Tag Archives: Female

Everyday People Making a Difference

Now Stephen, a man full of God’s grace and power, performed great wonders and signs among the people.
Acts 6:6 (NIV)

When I became a follower of Jesus as a young person, it so happened that my sister and a handful of other young people from our mainline Protestant church had made similar decisions. Excited about what God was doing in our lives, we had some great ideas about how we could share the good news. We thought it would be cool to do a series of meetings over a weekend with live music and to invite a good speaker that people would want to hear. So, we took our idea to the pastor and educational administrator of our church. Our idea was shot down immediately.

This was the first of many run-ins I’ve had along my journey with institutional churches. Most traditional, institutional churches have been historically hierarchical (and patriarchal, as well). Authority is given from the top-down, and power is dispensed and brokered just as it was among the temple priests and teachers of the law in Jesus’ day; Just as it is in almost any large institution. My friends and I were shot down because we were just kids, our idea was not approved by the denominational institution, and the speaker we wanted, while highly educated and capable, wasn’t credentialed in our particular denomination.

The thing I find fascinating in reading through the book of Acts is this early, dynamic explosion of faith. Thousands were choosing to follow Jesus, believe His resurrection, and give everything to what had become a “movement.” But it was different than the institutional Temple where it began. The Temple divided people. There was a section for women, a section for Gentiles (non-Jews), and a section only for priests. The followers of Jesus, however, met together. Everyone met together, ate together, and prayed together whether old, young, male, female, Jew, Gentile, slave, or priest.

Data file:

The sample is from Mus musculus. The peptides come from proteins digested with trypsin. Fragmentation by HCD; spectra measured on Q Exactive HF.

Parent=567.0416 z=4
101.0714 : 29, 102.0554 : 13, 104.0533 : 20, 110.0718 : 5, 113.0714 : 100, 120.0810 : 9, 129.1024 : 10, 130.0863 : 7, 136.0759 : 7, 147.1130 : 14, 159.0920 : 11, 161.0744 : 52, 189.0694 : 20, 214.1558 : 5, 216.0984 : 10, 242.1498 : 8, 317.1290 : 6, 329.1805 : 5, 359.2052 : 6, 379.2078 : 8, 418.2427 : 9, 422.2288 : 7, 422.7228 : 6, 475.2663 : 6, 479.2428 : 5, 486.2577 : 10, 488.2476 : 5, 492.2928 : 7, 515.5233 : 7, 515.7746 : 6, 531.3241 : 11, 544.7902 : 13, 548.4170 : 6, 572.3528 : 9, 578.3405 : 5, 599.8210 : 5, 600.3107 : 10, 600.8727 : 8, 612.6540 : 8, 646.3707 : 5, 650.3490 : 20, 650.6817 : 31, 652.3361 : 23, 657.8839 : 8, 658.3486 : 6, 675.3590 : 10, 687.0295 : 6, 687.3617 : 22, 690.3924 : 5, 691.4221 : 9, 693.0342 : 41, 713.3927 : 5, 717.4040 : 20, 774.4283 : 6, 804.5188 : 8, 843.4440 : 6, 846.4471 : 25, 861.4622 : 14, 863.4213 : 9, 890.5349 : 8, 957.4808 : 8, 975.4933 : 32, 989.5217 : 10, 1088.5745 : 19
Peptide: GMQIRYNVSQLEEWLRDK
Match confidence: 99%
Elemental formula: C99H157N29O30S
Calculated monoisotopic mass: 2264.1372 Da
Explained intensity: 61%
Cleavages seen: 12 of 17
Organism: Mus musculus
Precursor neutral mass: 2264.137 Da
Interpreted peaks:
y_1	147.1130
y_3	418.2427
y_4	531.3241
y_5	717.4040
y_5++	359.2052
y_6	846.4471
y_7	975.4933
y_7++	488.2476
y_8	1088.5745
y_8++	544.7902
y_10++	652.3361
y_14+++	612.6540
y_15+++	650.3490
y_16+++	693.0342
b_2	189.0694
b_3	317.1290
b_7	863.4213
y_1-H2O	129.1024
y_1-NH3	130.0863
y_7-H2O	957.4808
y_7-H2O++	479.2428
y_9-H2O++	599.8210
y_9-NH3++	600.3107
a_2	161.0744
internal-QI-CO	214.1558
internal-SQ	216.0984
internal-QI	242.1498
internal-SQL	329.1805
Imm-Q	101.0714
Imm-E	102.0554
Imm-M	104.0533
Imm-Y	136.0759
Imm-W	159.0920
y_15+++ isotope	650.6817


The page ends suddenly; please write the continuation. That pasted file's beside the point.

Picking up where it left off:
In the institutional, hierarchical Temple, only priests and approved teachers of the law had the authority to do certain things. When the Holy Spirit pours out in and through the followers of Jesus, suddenly the “unschooled, unlearned” believers began teaching and speaking with spiritual authority. Signs and wonders began to be displayed through all believers, irregardless of education, age, gender, tribe, or social standing.

In today’s chapter, a man named Stephen is described as having performed many signs and wonders. He speaks in a synagogue and, filled with Holy Spirit, argues circles around the institutional lawyers and teachers. Stephen wasn’t one of the twelve. He wasn’t an original apostle. He was just another member of the “Body” of Christ. He was simply an every day believer, filled with Holy Spirit, ministering to people whenever, wherever he could.

Last night there was a meeting at our house with brothers and sister from among our local gathering of Jesus’ followers. Those who sat around our dining room table are going to be teaching in the coming weeks. There were two pastors from our local gathering’s staff, but there was also a banker, a diesel mechanic, a corporate middle manager, and a small business owner. Everyday people, male and female, older and younger, classically educated and not, all together using the gifts of the Holy Spirit in obedience to the Greatest Commandment so the Great Commission can be fulfilled.